• ON EDUCATING LARUE: Canceling school can be a tough decision

      LaRue County School District buses cover 1,986 miles along 37 routes every school day.

    In deciding whether or not to close school when bad winter weather threatens to make those roads dangerous to travel, Superintendent Sam Sanders ponders well before dawn the information coming in to him from bus garage personnel.

  • SPACE PLACE: Earth's impenetrable shield

    Sure, the sun is great. It’s nice to not live in a frozen wasteland, after all. But the sun is pretty terrifying, too. It sends a dangerous stream of fast-moving electrons, protons, and other even smaller particles, called photons, toward Earth.

  • PHOTO: Science in Agriculture
  • School Calendar


    School out

    Spring break is April 6-10.

    Advisory Council meets

    The LaRue County Schools Youth Service Center Advisory Council will meet 11:30 a.m.-12:30 p.m. Jan. 8 at the LaRue County Extension office. The meeting is open to the public. For more information, call 270-358-9745.



    The Abraham Lincoln Elementary School site-based decision-making council will meet at 5:30 p.m. on Jan. 12. For more information, call the school at 270-358-4112.



  • Grads named Jeff Green Scholars

    Five 2014 graduates of LaRue County High School have been named Senator Jeff Green Scholars by the Kentucky Higher Education Assistance Authority. To earn this honor, a student must have a 4.0 grade point average each year of high school and at least a 28 composite on the ACT.

    These students have also earned $2,500 a year in Kentucky Educational Excellence Scholarship awards. If they keep their grades up in college, they will have $10,000 to use toward a four-year degree.

  • Kentucky schools earn ‘A’ in feedback

    Teachers depend on feedback from their students in order to best see how to help them succeed in school.

    Kentucky schools have earned an A-plus on collecting that data. According to a Kentucky Department of Education news release, the state has earned the highest marks possible for its effective collection and use of educational data to improve student achievement.

    Kentucky is the only state this year to reach that milestone and joins Arkansas and Delaware in leading the nation in making sure data is used to support continuous improvement in education.

  • ‘Go, you chicken fat, go’

    While watching an Apple I-phone commercial on television the other night, the song and lyrics I heard evoked faint flashes of memory stored somewhere in the cobwebbed crevices of my mind.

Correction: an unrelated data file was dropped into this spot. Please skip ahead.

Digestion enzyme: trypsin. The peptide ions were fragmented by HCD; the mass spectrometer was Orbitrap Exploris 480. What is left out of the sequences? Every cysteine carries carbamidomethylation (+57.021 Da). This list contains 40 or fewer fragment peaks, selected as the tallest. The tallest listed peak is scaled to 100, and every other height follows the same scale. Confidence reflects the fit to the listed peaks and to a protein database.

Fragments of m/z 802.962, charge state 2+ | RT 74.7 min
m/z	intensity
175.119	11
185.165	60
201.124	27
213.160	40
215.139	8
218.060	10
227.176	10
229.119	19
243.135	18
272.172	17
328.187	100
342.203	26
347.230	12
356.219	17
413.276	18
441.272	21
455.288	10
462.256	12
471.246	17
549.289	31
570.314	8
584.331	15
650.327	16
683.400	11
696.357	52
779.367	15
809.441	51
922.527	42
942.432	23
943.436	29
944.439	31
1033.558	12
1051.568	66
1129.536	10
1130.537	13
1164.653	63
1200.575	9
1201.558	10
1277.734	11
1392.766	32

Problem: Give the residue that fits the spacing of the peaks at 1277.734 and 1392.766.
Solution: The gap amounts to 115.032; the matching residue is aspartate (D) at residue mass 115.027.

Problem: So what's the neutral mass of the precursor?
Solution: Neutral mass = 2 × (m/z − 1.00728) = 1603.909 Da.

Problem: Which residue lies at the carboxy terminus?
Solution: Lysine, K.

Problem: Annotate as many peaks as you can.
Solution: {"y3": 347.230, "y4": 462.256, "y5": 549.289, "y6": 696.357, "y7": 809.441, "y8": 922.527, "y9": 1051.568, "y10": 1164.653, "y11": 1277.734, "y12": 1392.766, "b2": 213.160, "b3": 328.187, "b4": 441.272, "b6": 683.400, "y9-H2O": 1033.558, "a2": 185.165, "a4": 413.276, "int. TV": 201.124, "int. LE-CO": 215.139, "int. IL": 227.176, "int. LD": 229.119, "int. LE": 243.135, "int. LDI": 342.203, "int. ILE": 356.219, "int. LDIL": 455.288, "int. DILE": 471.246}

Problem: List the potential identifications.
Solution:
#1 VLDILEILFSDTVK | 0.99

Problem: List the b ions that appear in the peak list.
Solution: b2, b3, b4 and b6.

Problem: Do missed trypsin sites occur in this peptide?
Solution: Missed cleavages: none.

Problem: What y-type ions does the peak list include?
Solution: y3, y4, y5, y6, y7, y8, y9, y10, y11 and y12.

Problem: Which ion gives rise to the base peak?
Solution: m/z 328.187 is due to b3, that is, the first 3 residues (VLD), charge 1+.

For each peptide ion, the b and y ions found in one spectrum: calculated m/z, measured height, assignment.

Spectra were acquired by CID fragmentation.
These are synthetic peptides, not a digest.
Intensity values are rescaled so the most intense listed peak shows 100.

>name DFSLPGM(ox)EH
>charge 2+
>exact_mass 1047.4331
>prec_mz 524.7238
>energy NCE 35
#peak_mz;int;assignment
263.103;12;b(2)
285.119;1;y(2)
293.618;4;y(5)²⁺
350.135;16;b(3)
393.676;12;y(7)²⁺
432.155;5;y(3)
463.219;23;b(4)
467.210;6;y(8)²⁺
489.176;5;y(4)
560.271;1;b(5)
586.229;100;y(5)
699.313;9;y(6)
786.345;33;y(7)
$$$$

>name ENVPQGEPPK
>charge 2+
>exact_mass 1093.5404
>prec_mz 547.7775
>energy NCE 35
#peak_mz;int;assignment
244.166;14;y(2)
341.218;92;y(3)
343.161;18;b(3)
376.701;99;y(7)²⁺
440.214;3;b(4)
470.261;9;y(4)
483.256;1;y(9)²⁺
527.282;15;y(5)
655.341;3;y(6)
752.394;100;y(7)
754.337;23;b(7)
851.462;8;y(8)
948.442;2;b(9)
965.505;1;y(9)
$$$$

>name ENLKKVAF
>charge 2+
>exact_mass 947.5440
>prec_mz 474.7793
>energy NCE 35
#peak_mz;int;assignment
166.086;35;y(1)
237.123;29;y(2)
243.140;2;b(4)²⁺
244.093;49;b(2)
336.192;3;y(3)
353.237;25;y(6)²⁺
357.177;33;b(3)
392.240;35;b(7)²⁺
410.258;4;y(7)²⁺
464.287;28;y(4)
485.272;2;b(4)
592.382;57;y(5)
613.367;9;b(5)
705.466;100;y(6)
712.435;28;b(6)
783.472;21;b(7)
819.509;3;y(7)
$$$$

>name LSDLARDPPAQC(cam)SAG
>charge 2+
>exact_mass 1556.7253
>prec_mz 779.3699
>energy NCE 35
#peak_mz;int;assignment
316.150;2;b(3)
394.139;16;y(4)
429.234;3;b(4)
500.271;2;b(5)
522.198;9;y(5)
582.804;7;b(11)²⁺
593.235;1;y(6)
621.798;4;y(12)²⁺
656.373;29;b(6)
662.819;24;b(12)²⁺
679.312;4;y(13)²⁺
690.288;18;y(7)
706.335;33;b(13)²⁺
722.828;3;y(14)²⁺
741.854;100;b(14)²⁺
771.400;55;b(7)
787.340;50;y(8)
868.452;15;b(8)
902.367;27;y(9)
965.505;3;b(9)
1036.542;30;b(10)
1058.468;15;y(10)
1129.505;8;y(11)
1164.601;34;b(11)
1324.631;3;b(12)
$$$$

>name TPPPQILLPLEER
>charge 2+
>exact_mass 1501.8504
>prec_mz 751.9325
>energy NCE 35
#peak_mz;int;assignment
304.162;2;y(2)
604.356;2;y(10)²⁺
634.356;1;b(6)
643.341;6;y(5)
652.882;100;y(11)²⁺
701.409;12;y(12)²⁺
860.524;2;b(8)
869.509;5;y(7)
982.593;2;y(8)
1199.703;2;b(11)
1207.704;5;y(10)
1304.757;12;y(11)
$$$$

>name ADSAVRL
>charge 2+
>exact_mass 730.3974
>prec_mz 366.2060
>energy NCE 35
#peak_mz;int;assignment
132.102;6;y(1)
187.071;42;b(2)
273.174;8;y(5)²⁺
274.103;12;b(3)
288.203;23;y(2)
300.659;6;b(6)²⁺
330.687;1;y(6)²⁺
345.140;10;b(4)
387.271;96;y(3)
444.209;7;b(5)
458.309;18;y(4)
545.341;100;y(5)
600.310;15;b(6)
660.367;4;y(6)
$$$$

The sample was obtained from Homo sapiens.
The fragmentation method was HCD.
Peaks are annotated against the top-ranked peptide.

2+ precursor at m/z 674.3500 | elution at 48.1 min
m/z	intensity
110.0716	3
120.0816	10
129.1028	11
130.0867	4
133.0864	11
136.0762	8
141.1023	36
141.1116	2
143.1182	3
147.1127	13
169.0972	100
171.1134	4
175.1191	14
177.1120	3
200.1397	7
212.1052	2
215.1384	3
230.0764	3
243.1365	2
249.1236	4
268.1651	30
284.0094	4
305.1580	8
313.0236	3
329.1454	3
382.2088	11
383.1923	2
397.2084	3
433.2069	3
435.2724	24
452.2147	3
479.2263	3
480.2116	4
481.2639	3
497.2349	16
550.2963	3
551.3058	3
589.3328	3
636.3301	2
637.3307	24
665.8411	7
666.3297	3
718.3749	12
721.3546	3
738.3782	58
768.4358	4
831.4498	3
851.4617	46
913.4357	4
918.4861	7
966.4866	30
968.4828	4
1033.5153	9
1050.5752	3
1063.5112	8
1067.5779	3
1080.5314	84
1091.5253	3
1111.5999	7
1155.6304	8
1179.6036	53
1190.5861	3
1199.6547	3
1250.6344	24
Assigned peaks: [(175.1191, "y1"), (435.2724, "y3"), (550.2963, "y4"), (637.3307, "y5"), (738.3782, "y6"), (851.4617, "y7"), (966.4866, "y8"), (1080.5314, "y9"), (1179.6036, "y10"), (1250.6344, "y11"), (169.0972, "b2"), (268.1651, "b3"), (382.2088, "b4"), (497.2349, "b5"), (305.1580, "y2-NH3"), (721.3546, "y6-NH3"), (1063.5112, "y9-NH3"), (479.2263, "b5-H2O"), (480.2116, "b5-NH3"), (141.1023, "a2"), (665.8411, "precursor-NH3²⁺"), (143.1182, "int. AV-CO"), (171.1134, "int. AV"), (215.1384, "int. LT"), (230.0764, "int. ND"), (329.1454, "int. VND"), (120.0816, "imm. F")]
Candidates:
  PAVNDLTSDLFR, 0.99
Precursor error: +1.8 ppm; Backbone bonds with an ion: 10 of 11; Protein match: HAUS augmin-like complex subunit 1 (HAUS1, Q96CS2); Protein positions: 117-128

“Touch down, every morning; 10 times! Not just now and then.”

    My memory tweeted to my mind, “You heard that somewhere, big guy, sometime long ago. Hash tag: #can you remember?”

    “Once more on the rise. Nuts to the flabby guys!

    Go, you chicken fat, go away! Go, you chicken fat, go!”

  • Teacher spearheads donation drive

    When she was a third grade student in a northern Indiana small town, Jamie Hardin’s family lost everything they owned in a fire that left their home in ashes.

    “I’ll never forget the feeling of despair,” she said. “But I’ll also always remember the kindness that the community, about the size of LaRue County, showed to us in clothes and other things we needed.”

  • Anderson distinguished at MBA Round Robin

    Over the Christmas holidays, while many LaRue County High School students were playing video games and eating leftovers, Brian Anderson suited up and attended the prestigious Extemp Round Robin at the Montgomery Bell Academy in Nashville, Tennessee.

  • Local students graduate from CU

    Two hundred ten undergraduate and graduates students participated in commencement ceremonies Dec. 12 at Campbellsville University.

    Local graduates

    Christine Renee Bell of Campbellsville, received an associate degree in nursing. Bell is a graduate of LaRue County High School in Hodgenville, and is the daughter of Loyd Bell.

    Sarah Brooke Gilbert of Hodgenville, received a master of arts in music. Gilbert is the daughter of Richard Gilbert and Teresa Gilbert of Hodgenville.